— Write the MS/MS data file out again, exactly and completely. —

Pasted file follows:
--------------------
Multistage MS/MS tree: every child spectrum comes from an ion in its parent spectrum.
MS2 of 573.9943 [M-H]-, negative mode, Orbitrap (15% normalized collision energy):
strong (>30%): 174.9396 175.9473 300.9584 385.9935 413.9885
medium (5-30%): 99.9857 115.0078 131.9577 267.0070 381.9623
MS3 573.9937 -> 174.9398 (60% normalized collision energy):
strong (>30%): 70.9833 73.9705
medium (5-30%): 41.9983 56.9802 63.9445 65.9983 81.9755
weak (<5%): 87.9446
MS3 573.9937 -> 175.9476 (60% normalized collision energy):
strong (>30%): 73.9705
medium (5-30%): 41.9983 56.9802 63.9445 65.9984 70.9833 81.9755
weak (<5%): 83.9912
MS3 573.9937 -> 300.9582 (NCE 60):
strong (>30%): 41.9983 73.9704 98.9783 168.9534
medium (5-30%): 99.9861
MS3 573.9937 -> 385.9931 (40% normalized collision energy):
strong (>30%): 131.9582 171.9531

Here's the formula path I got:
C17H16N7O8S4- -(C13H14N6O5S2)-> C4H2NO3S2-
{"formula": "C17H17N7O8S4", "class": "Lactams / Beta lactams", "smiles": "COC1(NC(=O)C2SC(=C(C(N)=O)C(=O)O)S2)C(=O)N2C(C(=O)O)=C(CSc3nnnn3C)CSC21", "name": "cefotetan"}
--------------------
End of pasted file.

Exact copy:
Multistage MS/MS tree: every child spectrum comes from an ion in its parent spectrum.
MS2 of 573.9943 [M-H]-, negative mode, Orbitrap (15% normalized collision energy):
strong (>30%): 174.9396 175.9473 300.9584 385.9935 413.9885
medium (5-30%): 99.9857 115.0078 131.9577 267.0070 381.9623
MS3 573.9937 -> 174.9398 (60% normalized collision energy):
strong (>30%): 70.9833 73.9705
medium (5-30%): 41.9983 56.9802 63.9445 65.9983 81.9755
weak (<5%): 87.9446
MS3 573.9937 -> 175.9476 (60% normalized collision energy):
strong (>30%): 73.9705
medium (5-30%): 41.9983 56.9802 63.9445 65.9984 70.9833 81.9755
weak (<5%): 83.9912
MS3 573.9937 -> 300.9582 (NCE 60):
strong (>30%): 41.9983 73.9704 98.9783 168.9534
medium (5-30%): 99.9861
MS3 573.9937 -> 385.9931 (40% normalized collision energy):
strong (>30%): 131.9582 171.9531

Here's the formula path I got:
C17H16N7O8S4- -(C13H14N6O5S2)-> C4H2NO3S2-
{"formula": "C17H17N7O8S4", "class": "Lactams / Beta lactams", "smiles": "COC1(NC(=O)C2SC(=C(C(N)=O)C(=O)O)S2)C(=O)N2C(C(=O)O)=C(CSc3nnnn3C)CSC21", "name": "cefotetan"}